LIttle Sisters of the Poor

The Order of Malta, delivered gratitude packages to Little Sisters of the Poor in San Pedro on Tuesday, June 23, 2020. The packages which included a special note of thanks from donors, will be quarantined for 3 days then handed out to the caregivers. (Photo by Brittany Murray, Press-Telegram/SCNG)

Negotiations with four prospective owner-operators for the Little Sisters of the Poor facility in San Pedro could yield an agreement as early as March, according to the priest and attorney representing the Catholic organization.

The ongoing, private talks follow the Little Sisters’ decision in December to decline an earlier offer by Los Angeles County to acquire the property and find a new operator.

All four prospective buyers in the current negotiations, which have not been disclosed because the talks are confidential, are already licensed and involved in running skilled nursing homes and similar operations, said Rev. Mark Cregan. Some also have religious ties, he said, with missions similar to that run by the Little Sisters, making them qualified to pick up the operation and continue the work.

“I have a feeling one of these,” Cregan said in a telephone interview on Wednesday, Feb. 10, “will be approved to purchase it.”

It was just about a year ago — on Feb. 18, 2020 — when the surprise announcement came that the Jeanne Jugan Residence in San Pedro would seek a new owner-operator.

The facility has a long history and widespread respect in the port town that has long had a strong Catholic community. Many have put their names on the home’s waiting list to someday stay there.

When the coronavirus pandemic struck shortly after the announcement last year, collections of supplies were taken up by San Pedro residents and businesses to be delivered to the home’s doorstep.

Looking to pare down some of the Little Sisters’ 167 homes around the world, the Roman Catholic religious order of nuns announced it’d be withdrawing from San Pedro once a buyer was found. The one stipulation was that it continue to be a facility that would serve the elderly poor.

Because the San Pedro home, 2100 S. Western Ave., includes some ocean views, many were worried it would be sold to a developer.


The Los Angeles home, which goes back 116 years and originally was in Boyle Heights, moved to San Pedro in 1979, taking over the old home of Fermin Lasuen, a Catholic high school for boys that closed in 1971. The facility, on 5.22 acres, is home to about 100 residents. Seven sisters remain on staff and will be reassigned to other facilities once a new owner is selected.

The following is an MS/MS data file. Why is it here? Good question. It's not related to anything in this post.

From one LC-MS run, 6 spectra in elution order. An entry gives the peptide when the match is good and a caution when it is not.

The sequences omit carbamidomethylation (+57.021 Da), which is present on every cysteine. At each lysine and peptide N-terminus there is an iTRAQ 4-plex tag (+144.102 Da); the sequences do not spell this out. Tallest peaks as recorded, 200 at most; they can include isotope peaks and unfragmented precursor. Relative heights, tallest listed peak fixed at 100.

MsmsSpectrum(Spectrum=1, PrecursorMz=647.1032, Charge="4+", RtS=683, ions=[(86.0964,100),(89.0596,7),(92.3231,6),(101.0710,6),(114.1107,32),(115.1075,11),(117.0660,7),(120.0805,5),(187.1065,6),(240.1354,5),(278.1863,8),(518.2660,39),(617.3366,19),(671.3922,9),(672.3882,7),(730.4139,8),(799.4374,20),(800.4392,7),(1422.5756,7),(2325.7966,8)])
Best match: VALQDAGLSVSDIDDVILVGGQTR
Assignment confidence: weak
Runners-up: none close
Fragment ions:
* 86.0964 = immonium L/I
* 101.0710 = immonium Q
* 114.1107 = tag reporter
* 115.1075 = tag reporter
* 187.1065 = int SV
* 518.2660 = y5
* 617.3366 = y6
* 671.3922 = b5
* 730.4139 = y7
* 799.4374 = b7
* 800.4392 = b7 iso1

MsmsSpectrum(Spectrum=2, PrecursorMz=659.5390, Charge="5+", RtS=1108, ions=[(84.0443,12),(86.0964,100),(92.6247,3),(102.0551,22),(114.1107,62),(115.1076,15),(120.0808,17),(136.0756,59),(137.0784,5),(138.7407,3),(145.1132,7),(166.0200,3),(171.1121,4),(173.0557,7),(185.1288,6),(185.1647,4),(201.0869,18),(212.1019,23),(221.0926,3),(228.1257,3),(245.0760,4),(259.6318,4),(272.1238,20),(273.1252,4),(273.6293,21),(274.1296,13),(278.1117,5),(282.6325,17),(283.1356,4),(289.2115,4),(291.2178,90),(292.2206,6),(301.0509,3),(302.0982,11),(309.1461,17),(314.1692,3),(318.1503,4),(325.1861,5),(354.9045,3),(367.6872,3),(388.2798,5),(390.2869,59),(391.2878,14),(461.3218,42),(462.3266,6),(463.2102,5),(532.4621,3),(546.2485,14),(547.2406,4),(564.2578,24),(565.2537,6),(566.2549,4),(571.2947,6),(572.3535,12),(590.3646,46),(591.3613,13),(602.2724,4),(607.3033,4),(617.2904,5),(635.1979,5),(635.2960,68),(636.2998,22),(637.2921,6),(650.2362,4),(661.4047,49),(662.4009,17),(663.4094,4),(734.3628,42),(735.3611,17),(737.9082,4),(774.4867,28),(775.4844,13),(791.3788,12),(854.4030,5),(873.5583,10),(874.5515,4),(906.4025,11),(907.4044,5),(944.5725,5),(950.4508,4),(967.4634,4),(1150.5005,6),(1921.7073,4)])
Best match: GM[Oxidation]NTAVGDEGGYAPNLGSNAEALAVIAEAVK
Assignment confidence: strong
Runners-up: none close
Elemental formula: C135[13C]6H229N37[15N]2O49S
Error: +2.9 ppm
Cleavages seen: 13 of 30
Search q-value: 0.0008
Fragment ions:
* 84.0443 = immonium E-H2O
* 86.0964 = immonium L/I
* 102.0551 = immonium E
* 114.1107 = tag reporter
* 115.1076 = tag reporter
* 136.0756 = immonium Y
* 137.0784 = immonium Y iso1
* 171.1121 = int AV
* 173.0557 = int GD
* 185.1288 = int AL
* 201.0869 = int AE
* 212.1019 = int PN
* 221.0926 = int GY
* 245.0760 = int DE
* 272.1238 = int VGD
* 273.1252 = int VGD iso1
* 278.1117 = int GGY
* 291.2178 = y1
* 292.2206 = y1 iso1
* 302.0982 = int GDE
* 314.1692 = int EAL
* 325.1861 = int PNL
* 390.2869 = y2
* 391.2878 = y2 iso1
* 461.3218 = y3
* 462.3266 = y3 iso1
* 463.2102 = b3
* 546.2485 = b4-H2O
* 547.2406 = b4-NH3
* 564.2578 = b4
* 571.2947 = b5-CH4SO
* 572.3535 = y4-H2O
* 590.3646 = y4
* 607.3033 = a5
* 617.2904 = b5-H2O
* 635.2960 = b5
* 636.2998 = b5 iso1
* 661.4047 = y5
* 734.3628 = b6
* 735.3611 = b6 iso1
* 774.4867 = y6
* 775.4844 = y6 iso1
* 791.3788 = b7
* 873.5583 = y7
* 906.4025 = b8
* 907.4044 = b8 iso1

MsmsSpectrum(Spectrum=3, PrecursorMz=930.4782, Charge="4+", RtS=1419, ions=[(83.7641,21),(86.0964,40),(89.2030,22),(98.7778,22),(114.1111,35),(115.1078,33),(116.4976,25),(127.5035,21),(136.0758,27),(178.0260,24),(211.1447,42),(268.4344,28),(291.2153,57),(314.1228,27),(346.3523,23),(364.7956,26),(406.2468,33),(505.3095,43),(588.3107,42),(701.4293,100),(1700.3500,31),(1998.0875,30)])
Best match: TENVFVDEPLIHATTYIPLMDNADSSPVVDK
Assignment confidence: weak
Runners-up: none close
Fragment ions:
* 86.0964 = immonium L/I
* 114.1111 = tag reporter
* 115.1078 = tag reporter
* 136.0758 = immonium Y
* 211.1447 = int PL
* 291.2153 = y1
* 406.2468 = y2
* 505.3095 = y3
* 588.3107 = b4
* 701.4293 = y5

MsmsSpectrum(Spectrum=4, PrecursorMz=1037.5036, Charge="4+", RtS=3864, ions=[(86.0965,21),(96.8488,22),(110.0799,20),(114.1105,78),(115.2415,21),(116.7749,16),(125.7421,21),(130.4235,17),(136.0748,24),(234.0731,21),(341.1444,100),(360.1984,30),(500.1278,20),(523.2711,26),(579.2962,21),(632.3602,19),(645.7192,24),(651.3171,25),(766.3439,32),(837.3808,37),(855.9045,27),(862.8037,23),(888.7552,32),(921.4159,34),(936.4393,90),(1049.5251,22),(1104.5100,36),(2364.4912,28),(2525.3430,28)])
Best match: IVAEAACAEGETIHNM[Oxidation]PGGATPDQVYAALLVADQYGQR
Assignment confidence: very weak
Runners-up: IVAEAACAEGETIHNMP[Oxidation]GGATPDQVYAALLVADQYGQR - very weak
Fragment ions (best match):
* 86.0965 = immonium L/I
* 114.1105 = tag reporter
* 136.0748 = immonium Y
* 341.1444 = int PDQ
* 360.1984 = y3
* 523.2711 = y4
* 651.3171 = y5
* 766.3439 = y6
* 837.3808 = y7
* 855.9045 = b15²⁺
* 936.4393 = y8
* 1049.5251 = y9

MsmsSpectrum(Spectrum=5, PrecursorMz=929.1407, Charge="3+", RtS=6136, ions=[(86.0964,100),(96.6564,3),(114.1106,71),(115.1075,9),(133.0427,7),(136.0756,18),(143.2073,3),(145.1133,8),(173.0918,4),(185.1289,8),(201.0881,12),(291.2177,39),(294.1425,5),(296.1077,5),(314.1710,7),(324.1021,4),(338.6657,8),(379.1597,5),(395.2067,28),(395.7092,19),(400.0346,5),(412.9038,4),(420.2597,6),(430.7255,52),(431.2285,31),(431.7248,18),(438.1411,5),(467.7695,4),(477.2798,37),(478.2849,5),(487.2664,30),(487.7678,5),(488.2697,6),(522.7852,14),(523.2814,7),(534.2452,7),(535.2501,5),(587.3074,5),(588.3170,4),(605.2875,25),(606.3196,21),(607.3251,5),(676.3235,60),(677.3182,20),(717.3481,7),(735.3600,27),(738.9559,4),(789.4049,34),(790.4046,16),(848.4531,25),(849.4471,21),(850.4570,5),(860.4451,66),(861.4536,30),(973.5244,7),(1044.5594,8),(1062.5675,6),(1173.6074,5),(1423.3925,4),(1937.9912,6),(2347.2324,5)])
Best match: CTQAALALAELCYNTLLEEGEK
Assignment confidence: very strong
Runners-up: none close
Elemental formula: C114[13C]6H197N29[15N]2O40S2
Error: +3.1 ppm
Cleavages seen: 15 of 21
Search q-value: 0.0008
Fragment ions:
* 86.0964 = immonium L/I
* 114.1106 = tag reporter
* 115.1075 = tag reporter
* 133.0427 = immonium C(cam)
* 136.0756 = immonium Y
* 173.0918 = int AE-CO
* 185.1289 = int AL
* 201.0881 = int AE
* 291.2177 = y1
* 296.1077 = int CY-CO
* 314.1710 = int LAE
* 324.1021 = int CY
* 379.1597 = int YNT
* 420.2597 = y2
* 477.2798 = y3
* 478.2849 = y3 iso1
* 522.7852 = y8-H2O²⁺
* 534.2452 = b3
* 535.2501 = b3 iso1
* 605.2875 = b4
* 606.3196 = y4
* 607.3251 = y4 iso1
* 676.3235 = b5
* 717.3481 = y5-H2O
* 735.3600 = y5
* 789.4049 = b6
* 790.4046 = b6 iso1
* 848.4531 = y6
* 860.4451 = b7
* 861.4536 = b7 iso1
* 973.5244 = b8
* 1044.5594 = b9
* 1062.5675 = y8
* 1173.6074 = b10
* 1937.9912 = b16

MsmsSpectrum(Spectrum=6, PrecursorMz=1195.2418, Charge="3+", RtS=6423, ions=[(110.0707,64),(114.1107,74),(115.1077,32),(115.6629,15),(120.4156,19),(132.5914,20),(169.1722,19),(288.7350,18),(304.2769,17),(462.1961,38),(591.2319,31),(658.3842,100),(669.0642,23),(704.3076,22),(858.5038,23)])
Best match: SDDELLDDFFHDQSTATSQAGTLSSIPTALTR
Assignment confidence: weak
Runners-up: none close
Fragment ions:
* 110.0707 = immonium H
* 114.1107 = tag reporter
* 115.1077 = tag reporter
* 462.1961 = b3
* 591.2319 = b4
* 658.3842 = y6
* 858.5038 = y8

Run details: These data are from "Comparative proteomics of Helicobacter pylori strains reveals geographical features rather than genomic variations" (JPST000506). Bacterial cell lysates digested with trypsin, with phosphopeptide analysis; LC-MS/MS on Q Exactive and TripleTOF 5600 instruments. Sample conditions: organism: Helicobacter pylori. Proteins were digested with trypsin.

The facility includes a 150,000 square-foot main building and a smaller retreat house, with a garden area among the property’s outdoor features.

The sisters once had more than 50 homes in the United States. Once the organization sells the San Pedro facility and one other on the East Coast, the number of Little Sisters homes will be down to 21.

The decision to sell off some properties is part of an overall move to dedicate more resources to selected homes that are being kept under the Little Sisters’ ownership, Cregan said.

The consolidation move, in large part, was prompted by the goal to keep a minimum of 10 sisters in each home, Cregan said.

With fewer young women entering the religious orders, he said, that has become a challenge.

“It’s a wonderful mission,” the priest added, “and they’re feeling bad they can’t get more young women interested in becoming sisters.”

Cregan’s first contact with the order and its homes was as a 14-year-old dishwasher in one of the facilities on the East Coast. Now, at 63 years old, the priest serves as the order’s attorney handling the downsizing and consolidation efforts.

He is currently overseeing both the San Pedro sale and the turnover of another Little Sisters’ home in Richmond, Virginia.

While a verbal agreement could be reached as early as the beginning of March, Cregan said a formal announcement, following the needed paperwork, would come not for another several weeks, perhaps in April.

Should the current negotiations not yield a buyer, a spokeswoman for Los Angeles County Supervisor Janice Hahn said, the county would be willing to keep its offer on the table. In that scenario, the home likely would be leased out by the county for continued operation.

For Cregan, who after his dishwashing job went on to do other paid chores for the Little Sisters of the Poor, the closures have been “tough and sad.” But he stressed, too, that the overall transition will help bolster the worldwide mission and support its remaining facilities well into the future.

The Little Sisters of the Poor were founded by Jeanne Jugan in France in 1839 when she opened up her home to an elderly, blind and paralyzed woman. The order is now part of an international congregation of Roman Catholic women who serve the poor elders in 30 countries, operating on donations. The order’s numbers are thought to have peaked during World War II, when 300 homes operated worldwide.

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